First, I am not sure if this place is suitable for my question

Can I write a paragraph "about any thing" and ask to to correct this paragraph?

Or if I do so I will violate the policy of English learners site..?

  • You have asked your question in exactly the right place. ELL Meta is for asking questions about ELL, and ELL is for asking about the correctness of your English. Commented Sep 15, 2014 at 5:00
  • You might be interested in this question & answer. Alternative websites for proofreading
    – None
    Commented Sep 15, 2014 at 7:17

3 Answers 3


I'm afraid that is specifically off-topic, under the rubric of proofreading. See the help center:

Please don’t ask any questions about the following topics. They are out of scope for this site:

  • Proofreading ("are there any mistakes?"), unless the source of concern is clearly specified

Note, however, that if you ask about a specific issue - the use of a specific word or phrase, for instance, or the propriety of a verb form or construction in a specific instance - we will be happy to address that.

  • 1
    Note that if you do ask a specific question, it is still very helpful to include your entire paragraph, so that others can understand the context. Commented Sep 15, 2014 at 5:01

Proofreading is considered off-topic is because, without that limitation, ELL could easily become a proofreading service. I expect scores of bloggers, collage applicants, and resumé writers would come to ELL, essentially asking:

Can I improve this before I submit it?

What changes or improvements would you suggest?

It would simply be unfair to ask the ELL community to shoulder that burden.


Just to add to existing answers, with which I agree:

ELL wouldn’t be the useful knowledge repository that it is if the community permitted it to be cluttered with proofreading questions.

Lots of interesting aspects of learning English can come out of proofreading, but unfocused questions of any variety degrade the quality of ELL as a resource for other learners.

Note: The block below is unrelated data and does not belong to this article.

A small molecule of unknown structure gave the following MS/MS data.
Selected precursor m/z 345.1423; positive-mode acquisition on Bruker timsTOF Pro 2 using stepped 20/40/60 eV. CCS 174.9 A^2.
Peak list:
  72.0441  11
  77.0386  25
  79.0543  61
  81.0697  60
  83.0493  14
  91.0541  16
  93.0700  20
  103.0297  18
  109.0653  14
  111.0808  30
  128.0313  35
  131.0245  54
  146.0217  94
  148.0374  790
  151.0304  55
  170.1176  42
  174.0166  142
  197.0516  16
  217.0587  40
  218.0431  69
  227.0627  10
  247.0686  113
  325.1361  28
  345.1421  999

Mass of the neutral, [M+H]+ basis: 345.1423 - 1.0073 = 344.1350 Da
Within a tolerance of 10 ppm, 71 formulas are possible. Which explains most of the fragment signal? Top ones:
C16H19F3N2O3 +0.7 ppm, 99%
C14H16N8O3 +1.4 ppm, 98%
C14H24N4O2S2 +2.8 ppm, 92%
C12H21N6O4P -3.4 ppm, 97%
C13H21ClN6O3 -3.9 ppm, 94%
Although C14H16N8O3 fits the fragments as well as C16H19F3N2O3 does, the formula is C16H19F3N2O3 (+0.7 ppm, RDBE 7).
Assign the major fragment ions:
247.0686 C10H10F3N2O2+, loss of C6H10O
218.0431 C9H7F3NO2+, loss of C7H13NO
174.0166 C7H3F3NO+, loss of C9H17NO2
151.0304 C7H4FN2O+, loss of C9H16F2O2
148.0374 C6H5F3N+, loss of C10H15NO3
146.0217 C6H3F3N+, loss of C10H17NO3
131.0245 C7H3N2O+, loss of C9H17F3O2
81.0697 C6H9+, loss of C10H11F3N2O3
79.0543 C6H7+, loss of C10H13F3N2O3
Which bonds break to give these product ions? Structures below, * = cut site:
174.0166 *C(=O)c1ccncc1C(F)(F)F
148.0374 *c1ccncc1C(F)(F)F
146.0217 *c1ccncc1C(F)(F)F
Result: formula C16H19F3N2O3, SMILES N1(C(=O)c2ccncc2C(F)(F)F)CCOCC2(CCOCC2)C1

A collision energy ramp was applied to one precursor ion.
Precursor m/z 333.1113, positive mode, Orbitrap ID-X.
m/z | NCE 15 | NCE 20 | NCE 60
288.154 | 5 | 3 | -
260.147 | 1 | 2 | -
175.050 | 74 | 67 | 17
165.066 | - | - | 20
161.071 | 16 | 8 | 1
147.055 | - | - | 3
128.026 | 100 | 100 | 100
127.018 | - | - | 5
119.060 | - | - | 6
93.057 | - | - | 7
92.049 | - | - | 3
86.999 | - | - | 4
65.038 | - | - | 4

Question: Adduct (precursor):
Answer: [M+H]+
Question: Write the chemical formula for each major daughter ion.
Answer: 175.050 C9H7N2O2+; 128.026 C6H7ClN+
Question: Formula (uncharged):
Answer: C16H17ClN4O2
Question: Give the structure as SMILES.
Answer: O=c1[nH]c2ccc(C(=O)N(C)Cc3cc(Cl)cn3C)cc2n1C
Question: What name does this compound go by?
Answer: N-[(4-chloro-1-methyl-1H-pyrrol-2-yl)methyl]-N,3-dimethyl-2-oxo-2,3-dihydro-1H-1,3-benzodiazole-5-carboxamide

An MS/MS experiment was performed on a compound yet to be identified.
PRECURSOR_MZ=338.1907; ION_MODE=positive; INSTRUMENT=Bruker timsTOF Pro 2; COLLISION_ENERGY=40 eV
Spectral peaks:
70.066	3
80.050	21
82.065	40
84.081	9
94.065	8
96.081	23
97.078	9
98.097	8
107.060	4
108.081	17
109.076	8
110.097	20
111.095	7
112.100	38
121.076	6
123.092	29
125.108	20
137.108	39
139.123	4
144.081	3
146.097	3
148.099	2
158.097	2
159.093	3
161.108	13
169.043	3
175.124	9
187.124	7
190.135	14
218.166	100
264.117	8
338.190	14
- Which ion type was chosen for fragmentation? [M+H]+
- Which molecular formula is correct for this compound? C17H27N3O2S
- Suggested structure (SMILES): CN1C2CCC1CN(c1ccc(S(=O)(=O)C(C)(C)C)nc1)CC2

If you’re not sure where to start (you suspect something’s wrong, but you don’t know what it is), you might try asking here on Meta or in chat. In either case, you could paste the whole block of text and ask the meta-level question of “What would be a good question about an error I’m making?”

In any case, the end result should be a focused, generalizable question that gives respondents the best chance to provide the most benefit to your understanding of the language. To that end:

  • Limit questions to a single aspect of English
  • Write about your understanding of that area, including description of any related confusion
  • Ask a question about why something is the way it is, rather than whether it’s one way or another

Beyond making the site useful to future visitors and lightening the load a question places on the time and energy the community has for answering questions, forming questions this way should provide the maximum long-term benefit to you as a learner of English. The answers you get to a good question will provide exactly the details you need and help you build an intuition for your next encounter with that issue.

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